This post features a variety of eyeshadow brushes for use on small areas of the eye. It includes pencil brushes and various smudge brushes.
The most common and used of detail brushes, I believe. The first on the left, which is an Essence of Beauty Fine Crease Brush, notwithstanding, a lot of pencil brushes are goat, like the MAC 219, Hakuhodo G5514BkSl, and Hakuhodo G5515BkSl here. This picture makes them all look so big, but the Hakuhodo G5515 is about an eighth of an inch long. These brushes are great for blending out eyeliner, applying shadow to the upper or lower lash lines, precise crease shadow placement, detail in the outer corner (like the dreaded "outer v") and highlighting the inner corner or the brow bone--basically anywhere you want focused or intense placement of eyeshadow. Goat is a good fibre for this sort of brush, because it provides a good amount of stiffness and softness and holds up to cream eyeliners, but the white hairs get stained so badly (as evidenced by the faint pinkness of my 219. The Hakuhodos are so pristine because they came straight out of the package before this picture. The smaller one is now a lovely shade of blue. The stains do respond usually to oil cleansing, but since oil cleans best when used dry, if you're halfway through cleaning when you realize that pigment is not coming out with cleanser, then you have to wait for it to dry. At that point, the "Eh, it's clean, and I gotta do ma face" instinct kicks in and next thing you know, you're justifying a pink brush on the internet. Uh, yeah. These brushes do their job well, and as detail brushes go they're the most common and most used.
Pointed Smudge Brushes
A variation on the pencil brush, pointed smudge brushes are most commonly found as "Smoky Eyeliner Brushes", like the one on the right from Sephora, which is synthetic. The one on the left, also by Sephora is a discontinued point smudge brush. Both these brushes, though they have different shapes, serve the same purpose, which is to apply or smudge eyeliner and apply eyeshadow to a small area. I think they're more precise than pencil brushes, especially the point smudge, though it's scratchy. The smoky version of the brush is great if you're looking for a synthetic detail brush, and it is quite good for smoking out liner. It's less useful for applying powder, unless you want a subtle effect.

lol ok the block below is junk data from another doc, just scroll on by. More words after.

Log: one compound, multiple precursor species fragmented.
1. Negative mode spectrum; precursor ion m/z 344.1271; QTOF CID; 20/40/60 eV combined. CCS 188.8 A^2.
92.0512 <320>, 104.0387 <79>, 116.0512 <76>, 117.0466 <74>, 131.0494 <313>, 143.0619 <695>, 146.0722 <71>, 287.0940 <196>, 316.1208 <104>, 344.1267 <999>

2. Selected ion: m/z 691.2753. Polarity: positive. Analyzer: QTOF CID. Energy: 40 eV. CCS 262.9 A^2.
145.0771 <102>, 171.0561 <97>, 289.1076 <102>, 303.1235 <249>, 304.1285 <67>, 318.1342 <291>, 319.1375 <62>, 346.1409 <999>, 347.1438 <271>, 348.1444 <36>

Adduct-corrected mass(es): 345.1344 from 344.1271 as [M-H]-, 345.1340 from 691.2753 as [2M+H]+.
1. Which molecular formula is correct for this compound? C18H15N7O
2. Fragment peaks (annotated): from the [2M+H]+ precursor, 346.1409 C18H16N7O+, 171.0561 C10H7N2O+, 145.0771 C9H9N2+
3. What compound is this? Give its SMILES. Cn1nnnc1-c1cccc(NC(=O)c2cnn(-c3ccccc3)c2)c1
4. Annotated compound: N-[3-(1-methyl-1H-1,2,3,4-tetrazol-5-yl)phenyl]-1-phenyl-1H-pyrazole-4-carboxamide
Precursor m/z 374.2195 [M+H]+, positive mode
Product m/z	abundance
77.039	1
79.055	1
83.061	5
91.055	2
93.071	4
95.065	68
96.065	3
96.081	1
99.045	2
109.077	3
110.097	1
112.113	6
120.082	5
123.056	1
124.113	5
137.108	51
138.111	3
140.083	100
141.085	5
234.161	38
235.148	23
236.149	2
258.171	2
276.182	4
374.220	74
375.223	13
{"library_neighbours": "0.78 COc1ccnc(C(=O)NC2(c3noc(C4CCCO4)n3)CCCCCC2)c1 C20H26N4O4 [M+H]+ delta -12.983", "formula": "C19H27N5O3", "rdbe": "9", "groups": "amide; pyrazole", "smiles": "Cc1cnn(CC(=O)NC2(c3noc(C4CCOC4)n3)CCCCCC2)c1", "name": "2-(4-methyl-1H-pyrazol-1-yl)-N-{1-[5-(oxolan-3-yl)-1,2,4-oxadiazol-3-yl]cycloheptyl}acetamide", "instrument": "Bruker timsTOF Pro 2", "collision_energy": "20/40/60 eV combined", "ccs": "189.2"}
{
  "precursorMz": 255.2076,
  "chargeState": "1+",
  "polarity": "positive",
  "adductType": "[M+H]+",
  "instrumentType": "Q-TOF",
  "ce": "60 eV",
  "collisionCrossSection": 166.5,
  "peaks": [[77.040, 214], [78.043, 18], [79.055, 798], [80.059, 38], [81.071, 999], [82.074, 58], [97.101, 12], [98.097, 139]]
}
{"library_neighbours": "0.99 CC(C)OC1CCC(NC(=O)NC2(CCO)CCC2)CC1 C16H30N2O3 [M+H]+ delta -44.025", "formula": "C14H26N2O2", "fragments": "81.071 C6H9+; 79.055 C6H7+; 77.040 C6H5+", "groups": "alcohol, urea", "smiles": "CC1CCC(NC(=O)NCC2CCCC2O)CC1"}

Mini Smudge Brushes
These brushes are like tiny flat shader brushes. Often they're proportionately shorter as compared to width of a shader brush, but neither of these examples really are, which are a Real Techniques synthetic Accent brush, and a Paula Dorf Smudge brush. These are amazing for applying shadow around the eye, and I love them for smudging the edge of liner. They provide more control than the previous two styles of detail brush and can be used to smudge or finesse the edges of liner. Interestingly enough, they often make for excellent gel liner or tightline brushes. While they do offer more control than a pencil brush, that makes them a little harder to use.
Domed Smudge Brush
Similar to a pencil brush, but with a dome instead of a point, this Make Up For Ever smudge brush, is useful for most of the same effects, such as smudging and highlighting, only it will provide a softer less focused or intense effect. I think this is especially useful for a smoky eye, where you want a smooth gradation of shading.
Pointed Detail Brush
This one (a Hakuhodo 5529, blue squirrel hair) is like a long thin pencil brush. It's less useful for smudging liner ( especially this one's soft squirrel hair), but more useful for crease work. It provides a soft, diffused line, but with exacting detail. Perfect when you want delicacy and precision at the same time.
Round Detail Brushes
Similar, but sturdier, to the pointed detail brush, and obviously featuring a round end rather than a pointed end, these brushes (Kevyn Aucoin Small Eyeshadow Soft Round Tip, and Royal and Langnickel Smudger) are super precise crease brushes and are great for smudging around the eye and applying eyeshadow under the eye, in the outer corner, or along the top lash line.
Pros and Cons
Pros: These brushes do what none of the other featured brushes can do. They are like an eyeliner brush crossed with a blending brush. Tiny, but capable of blending small areas. If you have small eyes, you may prefer to use one of these brushes for your crease instead of a classic crease brush. These brushes' versatility means that you will probably want one in your brush collection.
Cons: They're tiny. That's pretty much it. If you don't want a small brush, or if you like to keep your brushes to a minimum (something which I obviously have no idea about), then you don't need one. They're tiny brushes; that's the point, but that means they can't do the things a bigger brush does.
The brushes featured in this post are: Essence of Beauty Fine Crease Brush, MAC 219 Hakuhodo G5514BkSl, Hakuhodo G5515BkSl, Sephora Point Smudge 16 (discontinued), Sephora Smokey Eye Brush 24 (from the discontinued platinum line, but the shape and number are still in the current Pro Line), Real Techniques Accent Brush (form the Starter Set), Paula Dorf Smudge brush, Make Up For Ever Smudge Brush 14S, Hakuhodo G5529BkSl, Kevyn Aucoin Small Eyeshadow Brush Soft Round Tip, Royal and Langnickel Smudger Brush. All brushes were purchased and I received no compensation for featuring them.